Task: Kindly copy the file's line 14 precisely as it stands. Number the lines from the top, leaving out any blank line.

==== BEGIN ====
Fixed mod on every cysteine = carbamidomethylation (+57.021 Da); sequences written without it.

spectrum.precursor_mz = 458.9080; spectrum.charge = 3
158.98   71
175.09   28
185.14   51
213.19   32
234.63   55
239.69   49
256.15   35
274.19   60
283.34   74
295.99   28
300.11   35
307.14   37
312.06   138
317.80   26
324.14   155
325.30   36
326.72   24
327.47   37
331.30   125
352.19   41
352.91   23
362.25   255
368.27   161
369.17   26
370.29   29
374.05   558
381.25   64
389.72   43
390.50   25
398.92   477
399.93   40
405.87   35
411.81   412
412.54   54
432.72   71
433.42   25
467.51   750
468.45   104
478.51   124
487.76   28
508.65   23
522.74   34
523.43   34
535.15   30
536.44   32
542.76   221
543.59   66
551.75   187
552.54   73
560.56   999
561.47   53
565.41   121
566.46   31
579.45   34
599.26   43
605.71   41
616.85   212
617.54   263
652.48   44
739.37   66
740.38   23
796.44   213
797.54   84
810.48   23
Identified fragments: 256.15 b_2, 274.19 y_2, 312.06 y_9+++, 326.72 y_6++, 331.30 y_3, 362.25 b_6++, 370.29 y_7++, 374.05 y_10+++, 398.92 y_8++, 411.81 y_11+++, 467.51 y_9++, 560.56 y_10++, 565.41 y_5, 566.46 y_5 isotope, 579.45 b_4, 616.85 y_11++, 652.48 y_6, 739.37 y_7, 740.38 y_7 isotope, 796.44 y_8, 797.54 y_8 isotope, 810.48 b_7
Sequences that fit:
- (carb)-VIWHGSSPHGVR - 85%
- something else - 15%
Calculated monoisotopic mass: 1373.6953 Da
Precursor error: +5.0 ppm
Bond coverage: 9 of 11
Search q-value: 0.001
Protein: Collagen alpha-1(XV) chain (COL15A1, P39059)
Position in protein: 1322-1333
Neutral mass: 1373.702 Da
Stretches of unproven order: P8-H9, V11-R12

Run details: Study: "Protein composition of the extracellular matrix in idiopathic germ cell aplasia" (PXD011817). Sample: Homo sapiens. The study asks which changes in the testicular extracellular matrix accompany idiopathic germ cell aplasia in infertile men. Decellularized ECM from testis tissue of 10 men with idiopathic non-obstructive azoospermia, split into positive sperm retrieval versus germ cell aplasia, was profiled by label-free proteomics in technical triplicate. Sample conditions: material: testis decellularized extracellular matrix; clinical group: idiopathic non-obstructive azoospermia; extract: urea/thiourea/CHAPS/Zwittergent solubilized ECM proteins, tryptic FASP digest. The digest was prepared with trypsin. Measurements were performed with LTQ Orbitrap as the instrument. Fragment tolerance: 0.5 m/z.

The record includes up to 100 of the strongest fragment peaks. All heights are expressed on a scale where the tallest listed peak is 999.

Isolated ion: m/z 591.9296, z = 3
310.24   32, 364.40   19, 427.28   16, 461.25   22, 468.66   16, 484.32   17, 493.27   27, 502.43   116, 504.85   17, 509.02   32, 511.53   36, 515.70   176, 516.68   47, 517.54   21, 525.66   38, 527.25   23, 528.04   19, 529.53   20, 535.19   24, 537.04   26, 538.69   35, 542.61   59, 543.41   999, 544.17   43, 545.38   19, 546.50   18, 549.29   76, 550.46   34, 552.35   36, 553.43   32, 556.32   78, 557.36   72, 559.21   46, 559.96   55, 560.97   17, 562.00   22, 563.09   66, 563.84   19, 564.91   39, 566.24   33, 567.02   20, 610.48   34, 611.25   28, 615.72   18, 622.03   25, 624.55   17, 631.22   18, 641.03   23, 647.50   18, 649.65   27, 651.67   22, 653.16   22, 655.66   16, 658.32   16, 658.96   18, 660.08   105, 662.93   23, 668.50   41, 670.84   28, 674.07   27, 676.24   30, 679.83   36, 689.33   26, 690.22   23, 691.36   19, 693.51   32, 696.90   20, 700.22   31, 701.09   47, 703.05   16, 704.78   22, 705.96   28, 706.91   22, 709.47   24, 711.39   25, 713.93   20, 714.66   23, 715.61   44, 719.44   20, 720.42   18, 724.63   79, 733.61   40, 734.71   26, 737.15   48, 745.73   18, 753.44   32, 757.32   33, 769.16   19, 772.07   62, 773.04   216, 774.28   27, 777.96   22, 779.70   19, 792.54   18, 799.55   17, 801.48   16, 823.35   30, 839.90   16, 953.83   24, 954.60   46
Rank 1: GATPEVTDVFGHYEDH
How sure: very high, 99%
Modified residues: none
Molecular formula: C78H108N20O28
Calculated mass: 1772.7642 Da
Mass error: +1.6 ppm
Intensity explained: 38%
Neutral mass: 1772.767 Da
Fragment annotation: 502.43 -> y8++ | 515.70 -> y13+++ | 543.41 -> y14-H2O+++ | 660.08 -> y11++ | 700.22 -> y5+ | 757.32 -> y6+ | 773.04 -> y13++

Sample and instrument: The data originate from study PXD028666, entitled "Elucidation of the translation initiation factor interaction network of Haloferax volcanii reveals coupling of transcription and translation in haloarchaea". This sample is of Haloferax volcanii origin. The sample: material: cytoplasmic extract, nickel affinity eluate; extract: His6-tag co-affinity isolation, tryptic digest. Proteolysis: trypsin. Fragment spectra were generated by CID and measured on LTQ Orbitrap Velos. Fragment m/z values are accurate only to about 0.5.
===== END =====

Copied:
307.14   37